Samsung Doubles Apple's Share of Smartphone Market as Customers Await iPhone 7
The latest data from market research firm IDC reveals that Samsung shipped nearly twice as many smartphones as Apple in the fiscal third quarter. Android-based Galaxy smartphone shipments totaled an estimated 77 million, compared to 40.4 million iPhones, during the three-month period that ended in late June. For Apple, the fiscal third quarter is seasonally its lowest of the year.
Samsung was the most popular smartphone vendor in the quarter with a leading 22.4 percent market share, nearly double Apple's 11.8 percent market share. Samsung experienced 5.5 percent year-over-year growth on the strength of the Galaxy S7 launch in March, whereas Apple declined 15 percent compared to the year-ago quarter as customers await the iPhone 7 series in September.
One bright spot for Apple was the lower-priced iPhone SE, although the iPhone's average selling price dropped to $595 compared to $662 last year:
Apple’s second quarter saw the Cupertino-based giant ship 40.4 million iPhones, representing a 15.0% year-over-year decline from the 47.5 million units shipped last year. The new 4-inch iPhone SE proved successful in both emerging and developed markets as the new SE has captured many first-time smartphone buyers as well as Android users switching over to the Apple ecosystem. The success of the cheaper SE did, however, have an impact on the overall average selling price (ASP) for an iPhone in the quarter. The ASP for an iPhone was $595, down 10.1% from $662 one year ago. As smartphone competition continues to escalate and upgrades continue to slow, Apple will look to drive sales with a newly designed iPhone 7 combined with their upgrade program come this fall.
Apple also ceded market share to Chinese rival Huawei, which ranked third among smartphone vendors with an estimated 32.1 million shipments and 9.4 percent market share. Huawei manufactures Google's popular Nexus 6P and introduced new dual-camera P9 and P9 Plus smartphones in April, but its presence in the United States and other regions is still limited compared to China.
Chinese rivals OPPO and Vivo rounded out the top five smartphone vendors with quarterly sales of 22.6 million and 16.4 million units respectively. OPPO in particular saw explosive 136.6 percent year-over-year growth over the three months, increasing its market share to 6.6 percent compared to 2.8 percent in the year-ago quarter. Vivo had 9.1 percent market share, an 80.2 percent year-over-year change.
Worldwide smartphone shipments totaled an estimated 343.3 million units in the quarter, an increase of only 0.3 percent from the year-ago quarter, when vendors shipped an estimated 342.4 million units. The relatively flat growth is the result of market saturation and lengthening upgrade cycles, which vendors have attempted to offset by offering incentives such as the iPhone Upgrade Program.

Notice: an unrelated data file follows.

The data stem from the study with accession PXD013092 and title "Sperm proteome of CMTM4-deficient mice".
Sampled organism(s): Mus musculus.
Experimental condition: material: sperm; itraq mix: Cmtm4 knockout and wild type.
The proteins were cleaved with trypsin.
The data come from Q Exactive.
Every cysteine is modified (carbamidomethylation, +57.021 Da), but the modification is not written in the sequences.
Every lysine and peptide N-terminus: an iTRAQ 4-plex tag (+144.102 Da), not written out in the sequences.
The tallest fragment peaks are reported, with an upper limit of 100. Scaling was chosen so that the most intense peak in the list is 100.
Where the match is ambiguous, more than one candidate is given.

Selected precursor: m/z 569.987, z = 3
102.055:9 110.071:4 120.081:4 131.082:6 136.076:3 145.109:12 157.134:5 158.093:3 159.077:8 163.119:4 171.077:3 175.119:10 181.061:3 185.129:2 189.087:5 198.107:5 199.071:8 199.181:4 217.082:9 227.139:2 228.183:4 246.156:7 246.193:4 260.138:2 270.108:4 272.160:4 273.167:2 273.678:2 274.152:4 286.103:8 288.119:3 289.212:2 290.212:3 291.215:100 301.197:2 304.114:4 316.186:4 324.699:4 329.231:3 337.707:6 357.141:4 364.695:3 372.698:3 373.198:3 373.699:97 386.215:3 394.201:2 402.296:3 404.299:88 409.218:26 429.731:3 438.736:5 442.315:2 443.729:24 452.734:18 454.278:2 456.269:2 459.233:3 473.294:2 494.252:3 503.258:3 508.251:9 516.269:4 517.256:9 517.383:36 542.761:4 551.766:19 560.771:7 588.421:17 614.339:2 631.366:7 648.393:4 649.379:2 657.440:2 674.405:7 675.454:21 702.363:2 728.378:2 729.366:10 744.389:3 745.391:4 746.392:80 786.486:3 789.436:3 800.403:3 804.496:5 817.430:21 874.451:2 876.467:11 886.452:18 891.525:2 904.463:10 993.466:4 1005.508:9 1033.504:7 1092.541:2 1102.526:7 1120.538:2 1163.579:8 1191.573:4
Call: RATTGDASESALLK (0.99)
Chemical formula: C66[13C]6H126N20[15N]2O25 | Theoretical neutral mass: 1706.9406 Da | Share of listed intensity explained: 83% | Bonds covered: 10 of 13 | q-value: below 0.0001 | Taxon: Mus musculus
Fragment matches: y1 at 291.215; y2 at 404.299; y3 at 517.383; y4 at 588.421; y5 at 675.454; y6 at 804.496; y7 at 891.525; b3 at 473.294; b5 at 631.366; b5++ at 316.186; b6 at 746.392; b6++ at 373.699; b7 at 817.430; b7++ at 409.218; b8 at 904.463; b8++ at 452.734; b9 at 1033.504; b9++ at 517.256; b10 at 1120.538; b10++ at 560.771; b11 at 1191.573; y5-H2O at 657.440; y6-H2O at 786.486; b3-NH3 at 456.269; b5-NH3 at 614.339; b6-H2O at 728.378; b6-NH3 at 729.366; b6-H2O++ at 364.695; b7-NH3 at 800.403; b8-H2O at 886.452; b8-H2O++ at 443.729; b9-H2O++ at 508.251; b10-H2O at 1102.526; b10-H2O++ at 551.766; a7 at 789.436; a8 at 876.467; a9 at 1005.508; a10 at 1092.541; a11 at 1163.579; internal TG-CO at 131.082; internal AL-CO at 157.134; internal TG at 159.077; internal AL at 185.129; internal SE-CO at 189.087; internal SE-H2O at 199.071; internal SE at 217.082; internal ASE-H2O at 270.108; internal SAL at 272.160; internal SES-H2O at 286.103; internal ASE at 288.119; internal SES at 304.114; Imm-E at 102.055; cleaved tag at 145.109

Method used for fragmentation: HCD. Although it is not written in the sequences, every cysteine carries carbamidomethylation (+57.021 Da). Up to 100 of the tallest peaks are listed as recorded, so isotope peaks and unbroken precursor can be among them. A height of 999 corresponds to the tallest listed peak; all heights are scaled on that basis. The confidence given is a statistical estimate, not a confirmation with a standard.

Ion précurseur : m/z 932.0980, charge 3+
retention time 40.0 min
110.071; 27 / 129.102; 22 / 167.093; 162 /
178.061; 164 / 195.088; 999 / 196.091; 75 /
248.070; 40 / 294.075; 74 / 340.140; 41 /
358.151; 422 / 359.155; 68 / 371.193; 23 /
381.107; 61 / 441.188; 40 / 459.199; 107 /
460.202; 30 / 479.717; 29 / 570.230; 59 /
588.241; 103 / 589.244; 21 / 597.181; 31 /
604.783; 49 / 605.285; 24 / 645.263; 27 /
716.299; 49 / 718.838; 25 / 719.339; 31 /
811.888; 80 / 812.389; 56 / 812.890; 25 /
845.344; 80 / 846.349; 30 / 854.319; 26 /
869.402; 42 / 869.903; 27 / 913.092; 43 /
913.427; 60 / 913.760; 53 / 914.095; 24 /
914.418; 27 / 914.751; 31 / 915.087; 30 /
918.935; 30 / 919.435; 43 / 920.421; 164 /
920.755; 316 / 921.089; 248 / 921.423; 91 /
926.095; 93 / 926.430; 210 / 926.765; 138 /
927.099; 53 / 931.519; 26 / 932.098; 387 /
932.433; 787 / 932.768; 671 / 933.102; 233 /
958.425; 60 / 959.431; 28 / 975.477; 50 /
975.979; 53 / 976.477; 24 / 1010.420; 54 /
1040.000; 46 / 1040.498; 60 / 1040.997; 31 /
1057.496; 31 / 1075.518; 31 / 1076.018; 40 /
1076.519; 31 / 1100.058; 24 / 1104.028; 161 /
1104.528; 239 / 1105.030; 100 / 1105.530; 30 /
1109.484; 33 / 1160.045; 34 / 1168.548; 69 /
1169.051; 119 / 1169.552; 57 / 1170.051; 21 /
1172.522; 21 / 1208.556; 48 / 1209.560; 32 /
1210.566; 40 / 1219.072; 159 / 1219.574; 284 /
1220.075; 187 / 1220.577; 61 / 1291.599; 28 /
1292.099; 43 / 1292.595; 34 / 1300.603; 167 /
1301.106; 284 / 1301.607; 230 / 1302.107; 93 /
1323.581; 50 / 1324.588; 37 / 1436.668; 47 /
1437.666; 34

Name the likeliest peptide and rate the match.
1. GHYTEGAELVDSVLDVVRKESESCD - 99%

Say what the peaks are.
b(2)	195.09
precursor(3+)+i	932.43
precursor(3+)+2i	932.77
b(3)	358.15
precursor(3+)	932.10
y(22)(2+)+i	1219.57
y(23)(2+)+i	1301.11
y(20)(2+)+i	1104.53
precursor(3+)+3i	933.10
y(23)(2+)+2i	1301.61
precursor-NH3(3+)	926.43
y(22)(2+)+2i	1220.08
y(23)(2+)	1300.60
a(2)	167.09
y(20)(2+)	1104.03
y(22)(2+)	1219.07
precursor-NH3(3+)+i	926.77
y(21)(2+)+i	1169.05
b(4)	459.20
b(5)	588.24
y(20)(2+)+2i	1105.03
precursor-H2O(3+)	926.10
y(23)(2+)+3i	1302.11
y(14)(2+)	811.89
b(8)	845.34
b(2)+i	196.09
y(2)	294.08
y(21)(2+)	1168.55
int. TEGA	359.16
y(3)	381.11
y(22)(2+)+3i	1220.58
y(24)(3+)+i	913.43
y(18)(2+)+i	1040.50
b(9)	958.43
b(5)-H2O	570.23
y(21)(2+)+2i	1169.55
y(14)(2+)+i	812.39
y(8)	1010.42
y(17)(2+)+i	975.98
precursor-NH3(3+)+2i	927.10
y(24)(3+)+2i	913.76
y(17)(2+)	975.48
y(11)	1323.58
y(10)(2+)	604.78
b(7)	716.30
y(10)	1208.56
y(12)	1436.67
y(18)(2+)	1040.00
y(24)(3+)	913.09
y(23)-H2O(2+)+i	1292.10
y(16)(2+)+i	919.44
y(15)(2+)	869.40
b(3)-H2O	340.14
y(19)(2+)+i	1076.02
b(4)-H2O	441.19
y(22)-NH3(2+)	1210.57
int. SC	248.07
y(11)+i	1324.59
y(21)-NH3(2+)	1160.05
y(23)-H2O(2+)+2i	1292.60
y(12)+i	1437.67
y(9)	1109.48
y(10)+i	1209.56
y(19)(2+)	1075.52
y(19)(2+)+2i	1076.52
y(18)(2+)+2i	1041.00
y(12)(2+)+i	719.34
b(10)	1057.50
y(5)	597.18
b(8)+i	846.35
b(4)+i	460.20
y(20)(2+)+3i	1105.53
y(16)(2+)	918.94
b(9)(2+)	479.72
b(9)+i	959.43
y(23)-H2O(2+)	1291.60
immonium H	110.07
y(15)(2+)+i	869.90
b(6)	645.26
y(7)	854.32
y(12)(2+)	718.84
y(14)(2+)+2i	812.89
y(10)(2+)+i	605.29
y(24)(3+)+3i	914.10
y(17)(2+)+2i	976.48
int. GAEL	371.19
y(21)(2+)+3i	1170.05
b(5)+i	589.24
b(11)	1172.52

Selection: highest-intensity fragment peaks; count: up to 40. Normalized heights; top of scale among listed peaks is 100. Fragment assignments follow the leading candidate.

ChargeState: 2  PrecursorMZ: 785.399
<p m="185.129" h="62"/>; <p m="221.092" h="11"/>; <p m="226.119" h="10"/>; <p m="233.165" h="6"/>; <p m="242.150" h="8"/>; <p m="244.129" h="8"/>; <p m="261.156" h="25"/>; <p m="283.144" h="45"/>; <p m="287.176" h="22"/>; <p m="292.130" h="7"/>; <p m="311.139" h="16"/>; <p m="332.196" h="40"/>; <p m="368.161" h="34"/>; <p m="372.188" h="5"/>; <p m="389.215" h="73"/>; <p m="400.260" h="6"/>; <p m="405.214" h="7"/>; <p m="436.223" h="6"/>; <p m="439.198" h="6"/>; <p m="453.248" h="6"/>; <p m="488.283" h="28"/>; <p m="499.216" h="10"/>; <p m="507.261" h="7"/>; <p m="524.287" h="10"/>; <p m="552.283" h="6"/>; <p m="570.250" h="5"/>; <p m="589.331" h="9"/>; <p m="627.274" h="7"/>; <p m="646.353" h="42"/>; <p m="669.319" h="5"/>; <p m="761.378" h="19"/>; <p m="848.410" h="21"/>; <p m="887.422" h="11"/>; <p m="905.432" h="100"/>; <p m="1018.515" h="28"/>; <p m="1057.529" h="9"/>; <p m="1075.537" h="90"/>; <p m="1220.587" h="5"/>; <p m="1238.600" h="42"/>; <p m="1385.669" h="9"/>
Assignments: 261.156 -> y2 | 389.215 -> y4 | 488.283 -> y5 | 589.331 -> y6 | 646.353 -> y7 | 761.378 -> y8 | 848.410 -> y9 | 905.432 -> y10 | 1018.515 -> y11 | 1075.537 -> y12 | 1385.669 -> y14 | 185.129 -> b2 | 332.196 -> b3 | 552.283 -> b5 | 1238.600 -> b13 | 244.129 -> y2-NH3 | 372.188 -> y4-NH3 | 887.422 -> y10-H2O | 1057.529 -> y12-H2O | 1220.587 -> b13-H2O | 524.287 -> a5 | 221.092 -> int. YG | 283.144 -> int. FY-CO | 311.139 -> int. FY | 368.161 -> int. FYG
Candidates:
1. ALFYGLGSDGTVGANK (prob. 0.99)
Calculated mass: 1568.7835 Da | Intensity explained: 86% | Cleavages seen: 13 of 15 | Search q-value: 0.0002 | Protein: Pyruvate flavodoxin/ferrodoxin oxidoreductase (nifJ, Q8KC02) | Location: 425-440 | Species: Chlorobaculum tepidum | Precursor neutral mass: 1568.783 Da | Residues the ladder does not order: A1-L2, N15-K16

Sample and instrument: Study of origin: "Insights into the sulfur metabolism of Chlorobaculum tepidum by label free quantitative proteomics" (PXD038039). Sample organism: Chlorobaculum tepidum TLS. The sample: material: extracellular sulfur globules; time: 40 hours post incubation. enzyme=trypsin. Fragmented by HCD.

On Wednesday, Apple CEO Tim Cook said the company recently sold its 1 billionth iPhone.
Top Rated Comments
Apple does not break down iPhone model sales for the same reason.
You're confused. Not your fault. Fan sites used to print confusing info like that a few years back.
Samsung doesn't report numbers at all, of course, so that part of your comment doesn't apply. However, they do count a device as a sale for revenue purposes when the shipment arrives at a retailer.
Apple does publicly report sales numbers, but the majority of those sales are also to retailers... not to end users like you seem to think. Ironically with respect to your comment, Apple counts a device as a sale the moment it is being shipped to a retailer. Which helps Apple give high numbers for opening weekend sales. Many of those are still on ships or planes or trucks.
And quite often, at the end of a quarter, millions of those retailer-sold iPhones are still sitting in retailer storage, waiting to be sold to an end user. That's why Apple sales swing so much. Retailers often purchase too many (perhaps pushed a bit by Apple when good numbers are needed), and that extra stock shows up as fewer sales the next quarter.
Nothing unusual about any of this, of course. The only point is, shipped = sold when it comes to sales reports from anyone, including Apple.
If they brought out a 4" phone with a headphone jack, I would start investigating. Apple's whole direction is wrong. So sad to see.